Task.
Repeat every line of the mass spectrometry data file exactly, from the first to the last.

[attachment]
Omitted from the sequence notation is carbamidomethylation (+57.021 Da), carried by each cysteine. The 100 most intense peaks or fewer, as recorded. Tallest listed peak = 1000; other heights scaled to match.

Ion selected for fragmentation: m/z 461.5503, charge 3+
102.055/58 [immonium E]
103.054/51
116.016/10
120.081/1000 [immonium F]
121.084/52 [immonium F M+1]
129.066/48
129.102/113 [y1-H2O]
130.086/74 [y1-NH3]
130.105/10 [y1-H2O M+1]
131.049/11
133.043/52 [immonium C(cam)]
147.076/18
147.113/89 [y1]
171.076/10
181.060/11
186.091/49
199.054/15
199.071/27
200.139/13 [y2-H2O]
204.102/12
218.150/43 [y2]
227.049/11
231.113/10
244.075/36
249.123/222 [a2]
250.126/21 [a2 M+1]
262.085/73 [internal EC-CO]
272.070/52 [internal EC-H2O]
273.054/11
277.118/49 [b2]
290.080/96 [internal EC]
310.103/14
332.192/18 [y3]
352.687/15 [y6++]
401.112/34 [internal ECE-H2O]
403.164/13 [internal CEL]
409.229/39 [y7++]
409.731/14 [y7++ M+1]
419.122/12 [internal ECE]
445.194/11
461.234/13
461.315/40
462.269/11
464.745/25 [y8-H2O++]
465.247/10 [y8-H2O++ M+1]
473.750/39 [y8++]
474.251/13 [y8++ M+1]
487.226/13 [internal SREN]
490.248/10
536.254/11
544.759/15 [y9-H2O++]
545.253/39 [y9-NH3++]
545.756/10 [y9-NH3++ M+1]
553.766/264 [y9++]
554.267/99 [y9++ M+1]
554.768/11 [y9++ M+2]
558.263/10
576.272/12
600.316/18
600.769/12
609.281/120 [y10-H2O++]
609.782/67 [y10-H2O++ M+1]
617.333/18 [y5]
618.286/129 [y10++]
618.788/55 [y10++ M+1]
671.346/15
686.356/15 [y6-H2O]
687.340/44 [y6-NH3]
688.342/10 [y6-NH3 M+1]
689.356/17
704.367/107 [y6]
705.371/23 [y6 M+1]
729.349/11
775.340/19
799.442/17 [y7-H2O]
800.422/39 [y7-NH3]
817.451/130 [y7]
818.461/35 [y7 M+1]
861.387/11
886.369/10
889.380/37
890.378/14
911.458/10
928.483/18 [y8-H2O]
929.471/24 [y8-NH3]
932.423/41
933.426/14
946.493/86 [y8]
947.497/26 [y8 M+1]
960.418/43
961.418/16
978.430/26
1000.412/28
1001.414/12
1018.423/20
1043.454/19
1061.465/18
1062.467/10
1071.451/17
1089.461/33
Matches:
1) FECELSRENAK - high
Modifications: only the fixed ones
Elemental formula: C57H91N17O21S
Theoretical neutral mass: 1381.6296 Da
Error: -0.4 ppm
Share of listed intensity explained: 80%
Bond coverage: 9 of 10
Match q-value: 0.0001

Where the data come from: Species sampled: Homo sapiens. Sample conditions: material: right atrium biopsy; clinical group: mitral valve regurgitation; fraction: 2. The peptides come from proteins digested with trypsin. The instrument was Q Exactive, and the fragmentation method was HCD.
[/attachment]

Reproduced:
Omitted from the sequence notation is carbamidomethylation (+57.021 Da), carried by each cysteine. The 100 most intense peaks or fewer, as recorded. Tallest listed peak = 1000; other heights scaled to match.

Ion selected for fragmentation: m/z 461.5503, charge 3+
102.055/58 [immonium E]
103.054/51
116.016/10
120.081/1000 [immonium F]
121.084/52 [immonium F M+1]
129.066/48
129.102/113 [y1-H2O]
130.086/74 [y1-NH3]
130.105/10 [y1-H2O M+1]
131.049/11
133.043/52 [immonium C(cam)]
147.076/18
147.113/89 [y1]
171.076/10
181.060/11
186.091/49
199.054/15
199.071/27
200.139/13 [y2-H2O]
204.102/12
218.150/43 [y2]
227.049/11
231.113/10
244.075/36
249.123/222 [a2]
250.126/21 [a2 M+1]
262.085/73 [internal EC-CO]
272.070/52 [internal EC-H2O]
273.054/11
277.118/49 [b2]
290.080/96 [internal EC]
310.103/14
332.192/18 [y3]
352.687/15 [y6++]
401.112/34 [internal ECE-H2O]
403.164/13 [internal CEL]
409.229/39 [y7++]
409.731/14 [y7++ M+1]
419.122/12 [internal ECE]
445.194/11
461.234/13
461.315/40
462.269/11
464.745/25 [y8-H2O++]
465.247/10 [y8-H2O++ M+1]
473.750/39 [y8++]
474.251/13 [y8++ M+1]
487.226/13 [internal SREN]
490.248/10
536.254/11
544.759/15 [y9-H2O++]
545.253/39 [y9-NH3++]
545.756/10 [y9-NH3++ M+1]
553.766/264 [y9++]
554.267/99 [y9++ M+1]
554.768/11 [y9++ M+2]
558.263/10
576.272/12
600.316/18
600.769/12
609.281/120 [y10-H2O++]
609.782/67 [y10-H2O++ M+1]
617.333/18 [y5]
618.286/129 [y10++]
618.788/55 [y10++ M+1]
671.346/15
686.356/15 [y6-H2O]
687.340/44 [y6-NH3]
688.342/10 [y6-NH3 M+1]
689.356/17
704.367/107 [y6]
705.371/23 [y6 M+1]
729.349/11
775.340/19
799.442/17 [y7-H2O]
800.422/39 [y7-NH3]
817.451/130 [y7]
818.461/35 [y7 M+1]
861.387/11
886.369/10
889.380/37
890.378/14
911.458/10
928.483/18 [y8-H2O]
929.471/24 [y8-NH3]
932.423/41
933.426/14
946.493/86 [y8]
947.497/26 [y8 M+1]
960.418/43
961.418/16
978.430/26
1000.412/28
1001.414/12
1018.423/20
1043.454/19
1061.465/18
1062.467/10
1071.451/17
1089.461/33
Matches:
1) FECELSRENAK - high
Modifications: only the fixed ones
Elemental formula: C57H91N17O21S
Theoretical neutral mass: 1381.6296 Da
Error: -0.4 ppm
Share of listed intensity explained: 80%
Bond coverage: 9 of 10
Match q-value: 0.0001

Where the data come from: Species sampled: Homo sapiens. Sample conditions: material: right atrium biopsy; clinical group: mitral valve regurgitation; fraction: 2. The peptides come from proteins digested with trypsin. The instrument was Q Exactive, and the fragmentation method was HCD.